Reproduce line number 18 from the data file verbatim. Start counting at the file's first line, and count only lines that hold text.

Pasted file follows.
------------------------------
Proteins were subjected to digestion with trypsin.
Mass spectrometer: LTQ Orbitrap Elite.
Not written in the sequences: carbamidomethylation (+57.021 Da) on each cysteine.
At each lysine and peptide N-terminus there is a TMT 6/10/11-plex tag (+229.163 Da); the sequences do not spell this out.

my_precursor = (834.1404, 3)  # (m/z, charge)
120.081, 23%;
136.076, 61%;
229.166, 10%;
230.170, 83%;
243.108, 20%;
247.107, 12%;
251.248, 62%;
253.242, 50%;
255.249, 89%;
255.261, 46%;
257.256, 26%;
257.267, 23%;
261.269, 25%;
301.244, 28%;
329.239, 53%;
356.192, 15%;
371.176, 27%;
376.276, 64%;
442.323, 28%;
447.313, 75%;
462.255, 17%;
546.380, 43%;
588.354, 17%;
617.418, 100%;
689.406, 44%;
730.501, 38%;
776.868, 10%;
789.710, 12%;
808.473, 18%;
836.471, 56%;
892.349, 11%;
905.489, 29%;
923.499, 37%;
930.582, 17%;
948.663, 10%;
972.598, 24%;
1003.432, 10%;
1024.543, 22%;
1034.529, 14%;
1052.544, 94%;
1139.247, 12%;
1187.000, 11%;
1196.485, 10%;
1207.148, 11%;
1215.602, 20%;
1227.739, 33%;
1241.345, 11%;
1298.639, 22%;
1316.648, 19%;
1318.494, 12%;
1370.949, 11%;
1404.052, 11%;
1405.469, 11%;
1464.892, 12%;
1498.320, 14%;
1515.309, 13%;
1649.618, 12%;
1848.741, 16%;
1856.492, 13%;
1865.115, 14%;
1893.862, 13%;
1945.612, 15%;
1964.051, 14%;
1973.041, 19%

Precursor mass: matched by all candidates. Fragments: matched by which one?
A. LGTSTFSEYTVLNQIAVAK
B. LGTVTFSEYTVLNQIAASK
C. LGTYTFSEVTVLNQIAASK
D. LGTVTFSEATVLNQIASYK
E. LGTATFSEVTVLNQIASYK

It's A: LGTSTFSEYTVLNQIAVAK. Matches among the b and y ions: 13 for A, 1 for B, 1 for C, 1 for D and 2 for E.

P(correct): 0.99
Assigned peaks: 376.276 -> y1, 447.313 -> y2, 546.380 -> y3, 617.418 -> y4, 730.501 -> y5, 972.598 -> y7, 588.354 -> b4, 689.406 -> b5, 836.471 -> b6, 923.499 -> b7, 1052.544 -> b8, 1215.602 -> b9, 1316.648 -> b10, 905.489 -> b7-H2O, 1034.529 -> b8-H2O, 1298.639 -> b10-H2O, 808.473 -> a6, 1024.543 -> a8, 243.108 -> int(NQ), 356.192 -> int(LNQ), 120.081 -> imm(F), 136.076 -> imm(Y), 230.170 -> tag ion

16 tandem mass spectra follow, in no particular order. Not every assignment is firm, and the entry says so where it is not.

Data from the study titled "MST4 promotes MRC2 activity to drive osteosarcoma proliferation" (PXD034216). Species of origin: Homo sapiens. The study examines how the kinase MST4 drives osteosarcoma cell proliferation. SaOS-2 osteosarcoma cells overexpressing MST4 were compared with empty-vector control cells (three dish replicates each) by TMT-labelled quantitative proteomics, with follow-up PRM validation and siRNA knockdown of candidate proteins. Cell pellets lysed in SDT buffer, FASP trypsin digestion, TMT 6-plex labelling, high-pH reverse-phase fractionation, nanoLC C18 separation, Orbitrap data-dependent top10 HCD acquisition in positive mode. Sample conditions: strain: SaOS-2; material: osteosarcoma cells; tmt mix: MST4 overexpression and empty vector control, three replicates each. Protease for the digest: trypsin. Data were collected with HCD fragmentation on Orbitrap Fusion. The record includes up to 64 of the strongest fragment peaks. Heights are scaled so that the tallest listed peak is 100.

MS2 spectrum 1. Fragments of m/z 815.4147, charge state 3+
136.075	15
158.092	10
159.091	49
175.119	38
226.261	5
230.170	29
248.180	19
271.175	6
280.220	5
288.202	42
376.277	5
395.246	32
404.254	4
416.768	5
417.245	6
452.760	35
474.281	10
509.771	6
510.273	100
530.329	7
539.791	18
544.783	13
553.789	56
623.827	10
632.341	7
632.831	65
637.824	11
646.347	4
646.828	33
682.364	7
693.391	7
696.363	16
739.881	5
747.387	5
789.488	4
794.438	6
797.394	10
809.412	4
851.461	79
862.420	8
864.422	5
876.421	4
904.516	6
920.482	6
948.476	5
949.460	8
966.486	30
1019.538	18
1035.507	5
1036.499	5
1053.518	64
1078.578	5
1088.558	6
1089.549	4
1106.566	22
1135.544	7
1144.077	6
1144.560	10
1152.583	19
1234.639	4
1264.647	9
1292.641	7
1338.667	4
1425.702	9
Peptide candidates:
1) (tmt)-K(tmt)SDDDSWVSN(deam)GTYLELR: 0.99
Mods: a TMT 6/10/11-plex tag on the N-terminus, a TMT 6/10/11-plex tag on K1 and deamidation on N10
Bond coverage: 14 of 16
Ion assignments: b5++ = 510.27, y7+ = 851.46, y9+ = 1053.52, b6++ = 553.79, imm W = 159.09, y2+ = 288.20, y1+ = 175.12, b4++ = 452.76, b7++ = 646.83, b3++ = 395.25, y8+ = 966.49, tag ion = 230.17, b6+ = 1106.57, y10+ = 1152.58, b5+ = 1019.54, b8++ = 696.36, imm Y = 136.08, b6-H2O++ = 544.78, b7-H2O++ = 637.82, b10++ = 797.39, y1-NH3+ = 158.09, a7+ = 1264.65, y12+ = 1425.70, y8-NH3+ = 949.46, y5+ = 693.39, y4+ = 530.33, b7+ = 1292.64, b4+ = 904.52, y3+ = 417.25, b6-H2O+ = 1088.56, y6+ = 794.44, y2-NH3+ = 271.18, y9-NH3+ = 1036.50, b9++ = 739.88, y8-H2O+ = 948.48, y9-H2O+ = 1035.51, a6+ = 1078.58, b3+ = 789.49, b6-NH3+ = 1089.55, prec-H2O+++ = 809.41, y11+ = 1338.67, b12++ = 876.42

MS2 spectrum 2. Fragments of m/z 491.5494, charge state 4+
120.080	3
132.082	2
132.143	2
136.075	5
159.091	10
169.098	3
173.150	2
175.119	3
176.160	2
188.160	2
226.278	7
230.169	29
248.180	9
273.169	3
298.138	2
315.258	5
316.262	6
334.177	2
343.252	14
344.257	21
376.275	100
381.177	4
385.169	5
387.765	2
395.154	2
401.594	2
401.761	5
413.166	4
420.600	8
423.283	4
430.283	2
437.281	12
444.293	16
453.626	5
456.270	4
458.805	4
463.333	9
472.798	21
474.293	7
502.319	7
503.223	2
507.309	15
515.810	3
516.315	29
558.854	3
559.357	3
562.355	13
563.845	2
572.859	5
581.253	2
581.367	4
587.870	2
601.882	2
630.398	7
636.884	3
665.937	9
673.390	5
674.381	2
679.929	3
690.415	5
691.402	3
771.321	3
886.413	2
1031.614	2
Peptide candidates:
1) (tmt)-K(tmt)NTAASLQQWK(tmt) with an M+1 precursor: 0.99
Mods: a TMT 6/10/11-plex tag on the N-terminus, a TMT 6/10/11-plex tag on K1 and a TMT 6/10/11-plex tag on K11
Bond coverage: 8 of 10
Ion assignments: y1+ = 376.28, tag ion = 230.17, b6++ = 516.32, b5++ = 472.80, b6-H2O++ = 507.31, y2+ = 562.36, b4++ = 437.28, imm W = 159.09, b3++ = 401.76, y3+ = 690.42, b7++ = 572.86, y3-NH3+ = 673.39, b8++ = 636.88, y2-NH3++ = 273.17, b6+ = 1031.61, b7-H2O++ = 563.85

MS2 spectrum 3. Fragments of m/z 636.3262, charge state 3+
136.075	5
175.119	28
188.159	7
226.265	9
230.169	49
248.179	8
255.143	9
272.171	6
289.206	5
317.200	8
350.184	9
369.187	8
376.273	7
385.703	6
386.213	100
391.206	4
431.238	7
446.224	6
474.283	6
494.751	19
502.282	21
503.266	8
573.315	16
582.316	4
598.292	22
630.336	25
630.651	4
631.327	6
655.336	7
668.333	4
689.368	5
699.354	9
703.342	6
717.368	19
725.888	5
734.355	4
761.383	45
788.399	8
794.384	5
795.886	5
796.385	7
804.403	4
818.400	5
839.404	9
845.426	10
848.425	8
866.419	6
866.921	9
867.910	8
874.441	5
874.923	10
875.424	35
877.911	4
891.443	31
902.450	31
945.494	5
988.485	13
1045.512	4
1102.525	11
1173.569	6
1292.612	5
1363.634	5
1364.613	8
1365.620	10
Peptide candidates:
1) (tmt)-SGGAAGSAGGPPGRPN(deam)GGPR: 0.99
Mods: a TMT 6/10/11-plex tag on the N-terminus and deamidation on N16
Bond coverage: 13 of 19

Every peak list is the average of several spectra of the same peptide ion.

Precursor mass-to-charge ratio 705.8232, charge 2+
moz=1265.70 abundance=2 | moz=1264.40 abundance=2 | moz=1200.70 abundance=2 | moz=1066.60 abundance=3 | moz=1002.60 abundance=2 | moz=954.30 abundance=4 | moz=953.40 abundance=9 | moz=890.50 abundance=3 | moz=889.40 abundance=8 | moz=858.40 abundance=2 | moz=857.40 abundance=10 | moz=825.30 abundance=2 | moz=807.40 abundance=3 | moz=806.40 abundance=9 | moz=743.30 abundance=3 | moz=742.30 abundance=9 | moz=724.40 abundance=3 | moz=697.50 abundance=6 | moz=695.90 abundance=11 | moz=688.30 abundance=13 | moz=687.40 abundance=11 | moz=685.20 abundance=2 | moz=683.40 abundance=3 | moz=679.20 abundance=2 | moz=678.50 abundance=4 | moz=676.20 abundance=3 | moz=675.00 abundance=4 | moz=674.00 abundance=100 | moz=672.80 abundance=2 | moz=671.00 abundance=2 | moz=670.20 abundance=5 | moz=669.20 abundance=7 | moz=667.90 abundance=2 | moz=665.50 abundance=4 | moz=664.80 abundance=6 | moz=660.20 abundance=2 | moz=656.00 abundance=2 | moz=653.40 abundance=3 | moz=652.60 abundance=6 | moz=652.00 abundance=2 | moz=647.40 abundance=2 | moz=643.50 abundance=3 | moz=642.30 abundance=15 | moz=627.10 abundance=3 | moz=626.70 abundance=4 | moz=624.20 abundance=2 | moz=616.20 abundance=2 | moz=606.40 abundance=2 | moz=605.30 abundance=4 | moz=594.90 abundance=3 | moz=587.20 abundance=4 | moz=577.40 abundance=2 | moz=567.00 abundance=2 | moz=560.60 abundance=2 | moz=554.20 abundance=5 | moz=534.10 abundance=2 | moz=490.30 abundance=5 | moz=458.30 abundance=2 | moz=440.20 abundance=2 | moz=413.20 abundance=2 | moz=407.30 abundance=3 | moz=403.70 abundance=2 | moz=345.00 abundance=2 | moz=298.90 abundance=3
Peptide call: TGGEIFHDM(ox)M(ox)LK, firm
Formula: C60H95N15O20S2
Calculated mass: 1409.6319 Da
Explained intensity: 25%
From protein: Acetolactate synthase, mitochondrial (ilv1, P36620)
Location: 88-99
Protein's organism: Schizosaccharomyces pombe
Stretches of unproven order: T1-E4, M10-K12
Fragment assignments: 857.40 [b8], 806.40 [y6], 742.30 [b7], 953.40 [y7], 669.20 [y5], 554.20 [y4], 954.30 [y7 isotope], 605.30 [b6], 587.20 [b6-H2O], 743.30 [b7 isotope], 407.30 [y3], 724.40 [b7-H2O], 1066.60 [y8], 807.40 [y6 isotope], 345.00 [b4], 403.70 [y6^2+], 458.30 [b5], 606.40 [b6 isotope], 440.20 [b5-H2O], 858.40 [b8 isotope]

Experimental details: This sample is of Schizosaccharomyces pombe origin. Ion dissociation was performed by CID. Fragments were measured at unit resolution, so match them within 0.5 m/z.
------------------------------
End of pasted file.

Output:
261.269, 25%;